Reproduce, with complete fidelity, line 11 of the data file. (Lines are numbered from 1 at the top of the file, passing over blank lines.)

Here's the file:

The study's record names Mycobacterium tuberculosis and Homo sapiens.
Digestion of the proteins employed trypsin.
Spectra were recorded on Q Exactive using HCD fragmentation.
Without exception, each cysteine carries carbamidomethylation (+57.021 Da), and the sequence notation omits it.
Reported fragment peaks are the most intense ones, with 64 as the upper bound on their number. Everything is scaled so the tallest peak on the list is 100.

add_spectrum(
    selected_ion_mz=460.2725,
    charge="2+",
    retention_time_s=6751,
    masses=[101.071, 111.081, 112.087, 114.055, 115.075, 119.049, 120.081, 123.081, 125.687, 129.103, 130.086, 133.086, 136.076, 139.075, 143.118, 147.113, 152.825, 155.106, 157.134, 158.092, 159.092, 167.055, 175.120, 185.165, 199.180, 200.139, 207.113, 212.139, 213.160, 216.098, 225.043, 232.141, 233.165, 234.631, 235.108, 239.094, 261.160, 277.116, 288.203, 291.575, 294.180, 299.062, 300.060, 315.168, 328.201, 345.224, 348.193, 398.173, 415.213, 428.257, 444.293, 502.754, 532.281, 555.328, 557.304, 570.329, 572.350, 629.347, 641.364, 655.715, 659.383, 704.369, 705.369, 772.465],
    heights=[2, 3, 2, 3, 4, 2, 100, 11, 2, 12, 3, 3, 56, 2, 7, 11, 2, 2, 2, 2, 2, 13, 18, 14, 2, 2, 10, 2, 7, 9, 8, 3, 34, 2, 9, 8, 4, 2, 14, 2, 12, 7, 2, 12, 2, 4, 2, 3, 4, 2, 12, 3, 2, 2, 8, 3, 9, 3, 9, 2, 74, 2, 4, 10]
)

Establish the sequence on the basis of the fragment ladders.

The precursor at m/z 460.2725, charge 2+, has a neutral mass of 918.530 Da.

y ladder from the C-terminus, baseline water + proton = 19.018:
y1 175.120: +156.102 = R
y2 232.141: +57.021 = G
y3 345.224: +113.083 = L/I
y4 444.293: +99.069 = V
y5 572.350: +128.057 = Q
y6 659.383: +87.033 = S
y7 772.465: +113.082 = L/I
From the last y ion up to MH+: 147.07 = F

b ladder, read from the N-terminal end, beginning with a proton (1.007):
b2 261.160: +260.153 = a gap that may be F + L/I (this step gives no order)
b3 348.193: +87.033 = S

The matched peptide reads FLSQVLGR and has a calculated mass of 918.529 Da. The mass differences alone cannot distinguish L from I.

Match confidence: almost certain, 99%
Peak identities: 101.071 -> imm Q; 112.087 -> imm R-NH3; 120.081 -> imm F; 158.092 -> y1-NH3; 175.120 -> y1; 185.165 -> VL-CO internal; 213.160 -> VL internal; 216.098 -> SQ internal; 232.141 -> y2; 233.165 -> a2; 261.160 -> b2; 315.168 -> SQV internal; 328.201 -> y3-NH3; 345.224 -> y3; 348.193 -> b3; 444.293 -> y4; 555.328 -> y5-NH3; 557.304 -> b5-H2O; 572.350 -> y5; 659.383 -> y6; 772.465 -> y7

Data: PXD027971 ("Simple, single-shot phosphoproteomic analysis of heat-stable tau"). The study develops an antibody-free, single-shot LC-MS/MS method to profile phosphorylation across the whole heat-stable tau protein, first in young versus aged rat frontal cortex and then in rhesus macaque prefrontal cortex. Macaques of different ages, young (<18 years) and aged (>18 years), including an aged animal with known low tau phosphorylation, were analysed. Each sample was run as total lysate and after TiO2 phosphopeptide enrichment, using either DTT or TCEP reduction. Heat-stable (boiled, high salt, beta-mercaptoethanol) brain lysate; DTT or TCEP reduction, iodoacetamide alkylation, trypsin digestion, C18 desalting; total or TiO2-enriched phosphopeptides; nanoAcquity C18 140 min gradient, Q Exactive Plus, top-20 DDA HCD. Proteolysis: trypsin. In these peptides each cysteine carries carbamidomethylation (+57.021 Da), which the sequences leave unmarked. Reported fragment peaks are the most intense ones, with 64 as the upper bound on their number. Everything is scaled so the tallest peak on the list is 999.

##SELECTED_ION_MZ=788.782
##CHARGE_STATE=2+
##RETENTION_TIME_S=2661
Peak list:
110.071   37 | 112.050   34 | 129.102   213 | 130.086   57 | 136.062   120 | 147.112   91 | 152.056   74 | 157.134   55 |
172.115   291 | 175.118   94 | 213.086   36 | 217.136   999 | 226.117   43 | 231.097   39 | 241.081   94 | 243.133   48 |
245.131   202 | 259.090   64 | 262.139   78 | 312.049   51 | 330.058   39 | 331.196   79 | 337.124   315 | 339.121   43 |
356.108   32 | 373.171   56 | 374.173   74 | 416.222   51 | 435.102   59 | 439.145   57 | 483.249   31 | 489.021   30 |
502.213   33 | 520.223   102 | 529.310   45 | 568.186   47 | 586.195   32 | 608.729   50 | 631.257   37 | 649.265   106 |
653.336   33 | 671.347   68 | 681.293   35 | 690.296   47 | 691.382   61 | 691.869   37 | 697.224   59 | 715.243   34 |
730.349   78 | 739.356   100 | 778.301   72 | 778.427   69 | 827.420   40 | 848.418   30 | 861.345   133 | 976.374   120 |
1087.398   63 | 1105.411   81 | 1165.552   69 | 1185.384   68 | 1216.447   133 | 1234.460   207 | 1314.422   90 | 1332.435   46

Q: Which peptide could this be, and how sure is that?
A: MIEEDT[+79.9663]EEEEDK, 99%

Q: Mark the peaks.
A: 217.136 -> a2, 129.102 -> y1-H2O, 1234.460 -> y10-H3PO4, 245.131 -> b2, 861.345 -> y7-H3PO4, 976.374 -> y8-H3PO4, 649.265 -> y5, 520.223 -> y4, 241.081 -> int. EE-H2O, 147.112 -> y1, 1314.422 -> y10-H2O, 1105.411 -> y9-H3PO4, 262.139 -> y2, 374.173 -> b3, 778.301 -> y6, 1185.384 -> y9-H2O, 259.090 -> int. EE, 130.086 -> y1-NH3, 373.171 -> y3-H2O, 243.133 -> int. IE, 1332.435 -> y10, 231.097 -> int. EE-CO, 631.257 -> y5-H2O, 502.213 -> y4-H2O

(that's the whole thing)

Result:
    heights=[2, 3, 2, 3, 4, 2, 100, 11, 2, 12, 3, 3, 56, 2, 7, 11, 2, 2, 2, 2, 2, 13, 18, 14, 2, 2, 10, 2, 7, 9, 8, 3, 34, 2, 9, 8, 4, 2, 14, 2, 12, 7, 2, 12, 2, 4, 2, 3, 4, 2, 12, 3, 2, 2, 8, 3, 9, 3, 9, 2, 74, 2, 4, 10]